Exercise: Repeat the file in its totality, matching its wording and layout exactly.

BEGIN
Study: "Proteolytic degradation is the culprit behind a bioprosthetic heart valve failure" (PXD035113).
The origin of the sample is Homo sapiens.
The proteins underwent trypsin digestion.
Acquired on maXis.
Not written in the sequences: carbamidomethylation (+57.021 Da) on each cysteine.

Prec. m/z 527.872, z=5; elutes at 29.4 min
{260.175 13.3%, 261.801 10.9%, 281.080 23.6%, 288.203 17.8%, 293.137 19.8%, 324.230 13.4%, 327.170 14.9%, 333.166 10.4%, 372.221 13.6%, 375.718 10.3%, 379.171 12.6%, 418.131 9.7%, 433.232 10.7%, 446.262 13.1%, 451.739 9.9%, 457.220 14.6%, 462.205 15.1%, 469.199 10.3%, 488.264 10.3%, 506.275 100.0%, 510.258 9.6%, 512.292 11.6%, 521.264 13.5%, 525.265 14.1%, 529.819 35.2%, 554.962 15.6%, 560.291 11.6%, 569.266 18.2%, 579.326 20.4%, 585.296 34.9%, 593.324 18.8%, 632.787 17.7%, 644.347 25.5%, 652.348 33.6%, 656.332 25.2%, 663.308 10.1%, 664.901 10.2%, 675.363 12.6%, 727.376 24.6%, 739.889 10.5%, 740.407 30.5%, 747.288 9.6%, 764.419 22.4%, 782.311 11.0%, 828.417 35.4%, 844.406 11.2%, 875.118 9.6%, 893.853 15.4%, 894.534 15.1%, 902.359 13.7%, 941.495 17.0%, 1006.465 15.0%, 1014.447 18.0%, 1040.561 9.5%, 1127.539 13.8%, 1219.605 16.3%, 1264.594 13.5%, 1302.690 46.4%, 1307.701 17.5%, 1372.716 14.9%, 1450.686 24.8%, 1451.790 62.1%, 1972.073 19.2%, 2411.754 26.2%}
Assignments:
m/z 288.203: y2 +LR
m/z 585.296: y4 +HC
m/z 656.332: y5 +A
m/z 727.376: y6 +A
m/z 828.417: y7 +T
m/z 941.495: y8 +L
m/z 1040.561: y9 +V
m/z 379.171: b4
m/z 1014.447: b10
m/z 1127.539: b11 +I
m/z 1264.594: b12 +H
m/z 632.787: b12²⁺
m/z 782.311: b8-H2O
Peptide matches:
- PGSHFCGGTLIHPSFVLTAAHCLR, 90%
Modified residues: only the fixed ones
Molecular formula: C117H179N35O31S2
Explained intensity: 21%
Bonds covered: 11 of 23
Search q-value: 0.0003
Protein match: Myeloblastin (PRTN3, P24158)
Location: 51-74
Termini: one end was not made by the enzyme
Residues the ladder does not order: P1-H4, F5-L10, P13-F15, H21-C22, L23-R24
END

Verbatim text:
Study: "Proteolytic degradation is the culprit behind a bioprosthetic heart valve failure" (PXD035113).
The origin of the sample is Homo sapiens.
The proteins underwent trypsin digestion.
Acquired on maXis.
Not written in the sequences: carbamidomethylation (+57.021 Da) on each cysteine.

Prec. m/z 527.872, z=5; elutes at 29.4 min
{260.175 13.3%, 261.801 10.9%, 281.080 23.6%, 288.203 17.8%, 293.137 19.8%, 324.230 13.4%, 327.170 14.9%, 333.166 10.4%, 372.221 13.6%, 375.718 10.3%, 379.171 12.6%, 418.131 9.7%, 433.232 10.7%, 446.262 13.1%, 451.739 9.9%, 457.220 14.6%, 462.205 15.1%, 469.199 10.3%, 488.264 10.3%, 506.275 100.0%, 510.258 9.6%, 512.292 11.6%, 521.264 13.5%, 525.265 14.1%, 529.819 35.2%, 554.962 15.6%, 560.291 11.6%, 569.266 18.2%, 579.326 20.4%, 585.296 34.9%, 593.324 18.8%, 632.787 17.7%, 644.347 25.5%, 652.348 33.6%, 656.332 25.2%, 663.308 10.1%, 664.901 10.2%, 675.363 12.6%, 727.376 24.6%, 739.889 10.5%, 740.407 30.5%, 747.288 9.6%, 764.419 22.4%, 782.311 11.0%, 828.417 35.4%, 844.406 11.2%, 875.118 9.6%, 893.853 15.4%, 894.534 15.1%, 902.359 13.7%, 941.495 17.0%, 1006.465 15.0%, 1014.447 18.0%, 1040.561 9.5%, 1127.539 13.8%, 1219.605 16.3%, 1264.594 13.5%, 1302.690 46.4%, 1307.701 17.5%, 1372.716 14.9%, 1450.686 24.8%, 1451.790 62.1%, 1972.073 19.2%, 2411.754 26.2%}
Assignments:
m/z 288.203: y2 +LR
m/z 585.296: y4 +HC
m/z 656.332: y5 +A
m/z 727.376: y6 +A
m/z 828.417: y7 +T
m/z 941.495: y8 +L
m/z 1040.561: y9 +V
m/z 379.171: b4
m/z 1014.447: b10
m/z 1127.539: b11 +I
m/z 1264.594: b12 +H
m/z 632.787: b12²⁺
m/z 782.311: b8-H2O
Peptide matches:
- PGSHFCGGTLIHPSFVLTAAHCLR, 90%
Modified residues: only the fixed ones
Molecular formula: C117H179N35O31S2
Explained intensity: 21%
Bonds covered: 11 of 23
Search q-value: 0.0003
Protein match: Myeloblastin (PRTN3, P24158)
Location: 51-74
Termini: one end was not made by the enzyme
Residues the ladder does not order: P1-H4, F5-L10, P13-F15, H21-C22, L23-R24